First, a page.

For this month’s next review for Genre Grandeur – 60’s Comedies. here’s a review of The Producers (1968) by David of BluePrint: Review
Thanks again to Michaela of Love Letters to Hollywood for choosing this month’s genre.
Next month’s genre has been chosen by Me. Since the new James Bond film – No Time to Die (2021) is finally being released I have chosen that we will be reviewing our favorite Spy/Espionage Movies.
Please get me your submissions by the 25th of Oct by sending them to email@example.com
Try to think out of the box!
Let’s see what David thought of this movie:
Director: Mel Brooks
Screenplay: Mel Brooks
Starring: Zero Mostel, Gene Wilder, Kenneth Mars, Dick Shawn, Christopher Hewett, Andréas Voutsinas, Estelle Winwood
Running Time: 88 min
BBFC Certificate: PG
The success story behind The Producers is an interesting one. Its premier was a disaster and Embassy, the studio behind it, considered shelving it. However, if you believe the story provided in the special features, Peter Sellers (who was reportedly down to play Gene Wilder’s role at one point) happened to watch it at a small party after the film they intended to watch hadn’t been brought. He loved what he saw and promptly placed an advert in Variety praising the film. This led to a wider release and The Producers ended up doing fairly well despite some mixed reviews, even winning an Oscar for its script and garnering a Best supporting Actor nomination for Gene Wilder. Since then it has gradually grown in stature and was even listed at number 11 in the AFI’s list of the greatest American comedies of all time.
That wasn’t the end of the story though. In 2001, The Producers’ writer/director Mel Brooks adapted his story into a broadway musical which was a huge success, leading to another film in 2005 based on the musical rather than the original script and featuring the original broadway show stars Nathan Lane and Matthew Broderick. So this low budget wacky comedy from a first time director, once deemed too bad taste for public consumption, went on to become a cultural phenomenon of sorts.
On the 50th Anniversary of the original film’s release, Studiocanal have gone back to the source and re-released The Producers on Blu-Ray, DVD and EST in the UK. I got my hands on a disc and revisited this old favourite I’d not seen for at least 15 years.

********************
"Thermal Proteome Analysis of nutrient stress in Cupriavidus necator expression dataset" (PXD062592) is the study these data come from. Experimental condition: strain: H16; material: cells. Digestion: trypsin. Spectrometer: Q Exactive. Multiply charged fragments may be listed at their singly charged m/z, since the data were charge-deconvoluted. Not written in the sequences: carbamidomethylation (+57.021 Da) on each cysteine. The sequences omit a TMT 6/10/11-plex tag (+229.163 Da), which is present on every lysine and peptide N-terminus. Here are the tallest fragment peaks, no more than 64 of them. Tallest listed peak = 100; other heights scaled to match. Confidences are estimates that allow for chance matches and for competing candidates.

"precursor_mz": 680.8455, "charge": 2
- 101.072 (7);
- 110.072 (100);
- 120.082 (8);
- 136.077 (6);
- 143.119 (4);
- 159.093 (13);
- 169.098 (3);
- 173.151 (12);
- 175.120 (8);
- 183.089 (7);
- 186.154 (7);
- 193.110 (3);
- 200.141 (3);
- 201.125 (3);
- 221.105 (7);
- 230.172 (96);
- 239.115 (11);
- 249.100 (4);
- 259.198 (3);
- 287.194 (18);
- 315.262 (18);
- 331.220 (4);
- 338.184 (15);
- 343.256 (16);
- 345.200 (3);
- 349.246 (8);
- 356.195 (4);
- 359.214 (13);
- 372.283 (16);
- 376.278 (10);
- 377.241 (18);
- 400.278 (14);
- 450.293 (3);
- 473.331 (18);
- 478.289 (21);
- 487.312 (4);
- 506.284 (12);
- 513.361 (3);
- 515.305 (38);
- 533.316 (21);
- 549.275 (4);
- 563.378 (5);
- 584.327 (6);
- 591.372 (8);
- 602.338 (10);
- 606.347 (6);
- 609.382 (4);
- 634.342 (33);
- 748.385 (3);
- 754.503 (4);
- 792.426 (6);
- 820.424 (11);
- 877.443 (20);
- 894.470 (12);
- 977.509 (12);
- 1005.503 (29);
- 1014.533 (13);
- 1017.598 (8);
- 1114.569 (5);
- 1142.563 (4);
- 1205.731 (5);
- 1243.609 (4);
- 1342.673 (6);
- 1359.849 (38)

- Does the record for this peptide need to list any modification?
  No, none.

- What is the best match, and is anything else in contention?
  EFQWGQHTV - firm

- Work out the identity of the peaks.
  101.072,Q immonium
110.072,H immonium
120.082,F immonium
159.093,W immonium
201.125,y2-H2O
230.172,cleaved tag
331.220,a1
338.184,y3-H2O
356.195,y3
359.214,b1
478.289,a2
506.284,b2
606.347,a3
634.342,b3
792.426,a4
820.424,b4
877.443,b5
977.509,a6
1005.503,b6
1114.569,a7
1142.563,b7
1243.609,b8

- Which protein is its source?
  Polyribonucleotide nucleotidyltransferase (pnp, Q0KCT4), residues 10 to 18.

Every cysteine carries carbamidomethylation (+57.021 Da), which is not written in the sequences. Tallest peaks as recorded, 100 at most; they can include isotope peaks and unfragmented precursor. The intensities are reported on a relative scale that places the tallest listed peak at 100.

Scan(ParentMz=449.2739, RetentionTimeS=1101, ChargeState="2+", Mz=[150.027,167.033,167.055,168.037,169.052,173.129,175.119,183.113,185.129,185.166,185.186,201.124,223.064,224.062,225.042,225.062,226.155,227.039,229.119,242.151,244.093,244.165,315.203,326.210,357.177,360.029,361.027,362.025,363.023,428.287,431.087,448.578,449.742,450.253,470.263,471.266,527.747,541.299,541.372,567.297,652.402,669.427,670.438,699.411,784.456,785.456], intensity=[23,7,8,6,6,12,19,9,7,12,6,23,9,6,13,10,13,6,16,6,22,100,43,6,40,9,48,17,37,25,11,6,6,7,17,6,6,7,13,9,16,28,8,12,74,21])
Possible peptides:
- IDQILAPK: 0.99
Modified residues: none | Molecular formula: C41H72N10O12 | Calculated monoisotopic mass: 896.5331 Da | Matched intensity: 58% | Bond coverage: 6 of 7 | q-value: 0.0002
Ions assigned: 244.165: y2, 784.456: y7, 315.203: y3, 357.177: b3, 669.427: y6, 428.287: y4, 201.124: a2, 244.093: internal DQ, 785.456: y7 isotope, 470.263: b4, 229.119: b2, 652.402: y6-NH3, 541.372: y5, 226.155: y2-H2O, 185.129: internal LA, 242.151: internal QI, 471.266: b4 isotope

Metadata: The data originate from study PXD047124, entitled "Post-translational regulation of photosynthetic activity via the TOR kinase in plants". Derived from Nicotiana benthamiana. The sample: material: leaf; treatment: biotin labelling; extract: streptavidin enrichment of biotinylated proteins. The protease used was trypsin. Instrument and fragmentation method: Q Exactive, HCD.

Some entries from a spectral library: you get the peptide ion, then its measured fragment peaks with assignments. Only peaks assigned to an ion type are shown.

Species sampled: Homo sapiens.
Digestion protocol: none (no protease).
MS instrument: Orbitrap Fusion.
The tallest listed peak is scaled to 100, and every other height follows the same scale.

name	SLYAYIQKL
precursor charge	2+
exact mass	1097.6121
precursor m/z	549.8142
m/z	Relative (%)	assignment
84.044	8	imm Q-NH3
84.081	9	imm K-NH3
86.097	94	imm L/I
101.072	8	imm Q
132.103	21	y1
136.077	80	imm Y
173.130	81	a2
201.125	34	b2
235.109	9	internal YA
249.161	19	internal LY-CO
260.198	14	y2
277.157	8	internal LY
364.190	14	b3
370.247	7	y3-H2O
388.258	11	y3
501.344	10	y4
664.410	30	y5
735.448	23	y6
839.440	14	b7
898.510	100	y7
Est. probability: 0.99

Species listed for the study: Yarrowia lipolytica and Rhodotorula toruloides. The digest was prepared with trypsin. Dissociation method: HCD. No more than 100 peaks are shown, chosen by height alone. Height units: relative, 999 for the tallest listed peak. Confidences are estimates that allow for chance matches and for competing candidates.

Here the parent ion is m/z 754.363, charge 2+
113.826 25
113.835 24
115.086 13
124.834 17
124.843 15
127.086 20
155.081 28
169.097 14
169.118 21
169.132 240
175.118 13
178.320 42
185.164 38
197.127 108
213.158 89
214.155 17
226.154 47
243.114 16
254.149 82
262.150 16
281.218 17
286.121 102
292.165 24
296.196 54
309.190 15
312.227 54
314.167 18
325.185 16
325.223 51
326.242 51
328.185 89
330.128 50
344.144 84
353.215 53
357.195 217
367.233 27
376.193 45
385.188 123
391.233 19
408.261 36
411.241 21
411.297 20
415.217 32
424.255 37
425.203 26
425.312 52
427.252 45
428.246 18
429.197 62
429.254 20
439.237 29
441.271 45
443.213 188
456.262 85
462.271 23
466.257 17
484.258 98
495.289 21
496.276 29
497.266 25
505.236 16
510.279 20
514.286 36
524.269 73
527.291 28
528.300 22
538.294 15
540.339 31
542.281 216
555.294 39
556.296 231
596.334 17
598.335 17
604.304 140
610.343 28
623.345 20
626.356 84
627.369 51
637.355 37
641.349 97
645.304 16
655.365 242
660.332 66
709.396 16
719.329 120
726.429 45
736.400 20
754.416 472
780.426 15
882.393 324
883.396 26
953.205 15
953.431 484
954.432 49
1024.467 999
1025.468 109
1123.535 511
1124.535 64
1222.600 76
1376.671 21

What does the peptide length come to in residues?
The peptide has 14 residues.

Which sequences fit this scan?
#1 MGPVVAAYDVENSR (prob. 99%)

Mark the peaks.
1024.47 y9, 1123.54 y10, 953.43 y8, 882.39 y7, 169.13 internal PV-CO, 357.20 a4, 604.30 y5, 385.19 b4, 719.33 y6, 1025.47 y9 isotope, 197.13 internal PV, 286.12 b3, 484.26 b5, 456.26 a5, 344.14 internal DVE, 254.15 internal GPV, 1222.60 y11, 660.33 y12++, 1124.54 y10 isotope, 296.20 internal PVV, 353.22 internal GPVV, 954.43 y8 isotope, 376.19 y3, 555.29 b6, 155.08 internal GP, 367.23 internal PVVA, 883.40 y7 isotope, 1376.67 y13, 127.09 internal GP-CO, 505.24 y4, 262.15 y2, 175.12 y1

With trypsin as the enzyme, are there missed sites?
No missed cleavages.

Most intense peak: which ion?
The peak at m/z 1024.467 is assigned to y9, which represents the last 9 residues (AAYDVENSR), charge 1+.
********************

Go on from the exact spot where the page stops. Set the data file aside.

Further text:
The Producers sees Zero Mostel play Max Bialystock, a washed up broadway producer who’s reduced to seducing elderly ladies to fund his plays. He finds a way out though when his accountant, Leopold “Leo” Bloom (Gene Wilder), discovers a way he can make a fortune by raising far too much money for a production that is so bad it closes instantly. So the pair set out to make the worst play of all time. Finding a script called ‘Springtime for Hitler’ written by a crazed Nazi (Kenneth Mars), Bialystock and Bloom put to work the worst director (Christopher Hewett) and lead actor (Dick Shawn) they can find to ensure failure/success. It seems like they’ve executed everything flawlessly, but things don’t go according to plan after the curtain goes up on ‘Springtime for Hitler’.
I find it quite difficult to review comedies as their success lies largely on how funny they are and this is a difficult quality to measure, describe or prove. All I can say is that I still find the film hilarious. The script is loaded with quotable zingers that are rattled off at a furious rate. This energy is kept going by a superb cast. Mostel is a huge presence, both literally and figuratively, bearing down on the timid Wilder who is at his nervous best in this role which helped make him a star. They are the film’s rocks, but the supporting cast are equally as memorable, and even wilder. Each scene is amped up to eleven with the larger than life cast members doing all they can to split your sides.
This crazy energy keeps the film blazing along, when in fact there aren’t that many scenes and the story itself is pretty drawn out when you break it down. Although the idea of the story is clever (in a ridiculous way), the actual narrative structure is very basic and to be honest the end is a little weak.
The film’s peak and climax, which comes before the actual finale, is incredible though. I’m talking of course of the play ‘Springtime for Hitler’ itself, particularly the opening musical number which is a wonderfully bad taste pastiche of Busby Berkley musicals. It remains one of the most jaw droppingly audacious and hilarious set pieces in American comedy.
I guess you could call the film bad taste, particularly in today’s careful climate. However, watching again now I felt the jokes, whilst intentionally shocking, were never maliciously aimed at anyone (other than the Nazis perhaps). I guess the objectifying of Bialystock and Bloom’s Swedish secretary wouldn’t pass muster these days and there are some crude stereotypes of homosexuals in the roles of Roger De Bris and his assistant. However, aspects like these are a sign of the times and the characters and world they inhabit is so over the top and zany they don’t feel insulting (to my eyes at least).
So yes, some elements may have dated and, as mentioned, the film doesn’t end quite as successfully as it builds, but for the most part it’s an incredibly funny and wildly madcap ride with an exceptional cast and a fresh faced director who demonstrated a knack for brilliantly controlled chaos right off the bat. Mel Brooks made a few great comedies in his career, but this, his low budget debut, remains one of his best.